A collaboration with Pedro García-Velásquez
I worked with composer Pedro García-Velásquez to help him design a robot ensemble for one his projects. The ensemble consists of a dozen of robotic arms holding mallets and sticks that can hit small percussion instruments and sculptures made of rocks and blown glass, designed by sculptor Marion Flament .
Five Raspberry Pi control the servomotors of several arms each, using PWM outputs. The Raspberries receive gestures commands (either from a remote laptop, or from one of the other Raspberries) as OSC messages, such as /marimbaG3 or /glockenspielF4, and then convert these commands into sequences of PWM changes to perform the desired gestures.
The ensemble is designed to be modular and easily installed over a fairly large area with little infrastructure, as it had to be suitable to several scenarios:
You can see here an excerpt from the concert at Basilique de Saint Denis:
And here is the installation at Fondation Singer-Polignac:
In order to ease the installation and allow experimenting with the spatial distribution of the robots, the robots are connected over a wireless network. Thus the two main problems we had to solve were the automatisation of the configuration process, and the handling of the latency, especially in live scenarios.
The robot ensemble relies on a library I wrote as part of my research. This library offers support for service discovery, leader election, clock synchronization and a publish/subscribe message passing mechanism, as well as OSC messages serialization. The technical details of the library are described in this paper published at JIM2020 (in French), but here I will focus on how the library has been leveraged to help with this particular project.
The Raspberries use the python bindings of the library to be automatically discovered and subscribe to a named channel, which allows to dispatch messages to the robots using memorizable names that are stable across network configuration changes. The service discovery module is also exposed through a Max/MSP object, which is used to list all online robots and address them from a Max/MSP patch on a remote laptop. That patch converts MIDI messages from a keyboard or a prerecorded sequence to OSC messages and dispatch them to the robots using the same external.
The translation from MIDI to OSC is specified by a simple text file associating each MIDI note to a robot name and an OSC message, like this:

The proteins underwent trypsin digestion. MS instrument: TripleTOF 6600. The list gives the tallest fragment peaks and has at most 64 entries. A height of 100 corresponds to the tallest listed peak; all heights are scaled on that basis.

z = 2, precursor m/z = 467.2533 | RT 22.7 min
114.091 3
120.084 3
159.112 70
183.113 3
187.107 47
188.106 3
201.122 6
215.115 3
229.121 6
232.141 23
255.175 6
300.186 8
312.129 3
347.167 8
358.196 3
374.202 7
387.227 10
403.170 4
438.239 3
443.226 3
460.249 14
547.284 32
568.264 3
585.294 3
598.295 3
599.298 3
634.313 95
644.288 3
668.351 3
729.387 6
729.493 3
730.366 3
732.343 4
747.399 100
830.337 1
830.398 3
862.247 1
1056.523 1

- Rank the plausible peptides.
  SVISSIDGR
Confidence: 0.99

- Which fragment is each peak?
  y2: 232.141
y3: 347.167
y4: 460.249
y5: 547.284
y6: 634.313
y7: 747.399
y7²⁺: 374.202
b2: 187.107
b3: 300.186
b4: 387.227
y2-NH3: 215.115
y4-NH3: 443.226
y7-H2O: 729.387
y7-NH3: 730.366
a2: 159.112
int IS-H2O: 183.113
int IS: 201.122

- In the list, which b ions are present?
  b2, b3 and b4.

Upon joining the network, the robots also start a leader election to pick a clock leader. The robots can then send synchronization requests to the leader to estimate their time offset, and adjust their own clock accordingly. The synchronization protocol is inspired by NTP, and uses the same kind of latency and jitter mitigation algorithms, but leaves aside the inherent complications of the NTP infrastructure, such as multiple servers and layers or encryption. It also uses a user-level software clock, that allows the synchronization process to run without needing special privileges and without interfering with other system services. This auto-configured synchronized clock is used in the latency handling described below.
There are two main kinds of latencies that add up in the system:
These latencies can not really be eliminated, but the system can be designed to remove as much variability as possible, in order to both preserve synchronicity of musical events, and allow the instrumentist to anticipate a fairly stable delay.
The network latency is aligned to a known latency using the clock synchronization service. Messages sent to the robots can carry an execution date. Upon reception, the message delivery to the next processing stage (ie the layer responsible for moving the robot's arm) is delayed until the synchronized clock of this robot reaches the specified date. By setting the execution date to an appropriate time in the near future (say 10 or 15ms from the current date), one can absorb most of the network jitter and maintain synchronous delivery of simultaneous musical event to the gesture layer.
The movement latency varies depending on the geometry of the instrument being played, on the characteristics of the servomotors and the arm, on the weight of the mallet, and on the previous gesture's end position. This last parameter is the most annoying, because it means that the latency of the exact same gesture depends on what other gesture has been played before. It is especially problematic in a live play situation, since it is harder for a musician to adapt to that kind of varying latency than to learn a fixed latency.
The gesture layer is a python script that loads a dictionnary of gestures specific to each robot. The dictionary keys are OSC messages addresses, and the dictionary entries are lists of commands describing the gesture to perform. Each command is a list starting by a string, followed by optional arguments:
The command specify the desired positions of the various servomotors, along with timing and alignment informations:
The gesture layer keeps track of the position of each servomotor. When receiving a gesture message, it looks it up in the gesture dictionary to find the command sequence. It then goes through the sequence, predicting the time for each 'servo' to complete, and converts each 'complete' command to a delay value. It also accumulate delays until the 'align' point, and uses this to compute the amount of time it needs to delay the execution of the whole sequence in order to align the mallet impact to a fixed latency.
This allowed us to set the total key-down-to-impact latency to a stable 200ms, which seems quite a lot, but but was no big deal for our experienced instrumentist to learn his way around, allowing him to play in time with other musicians.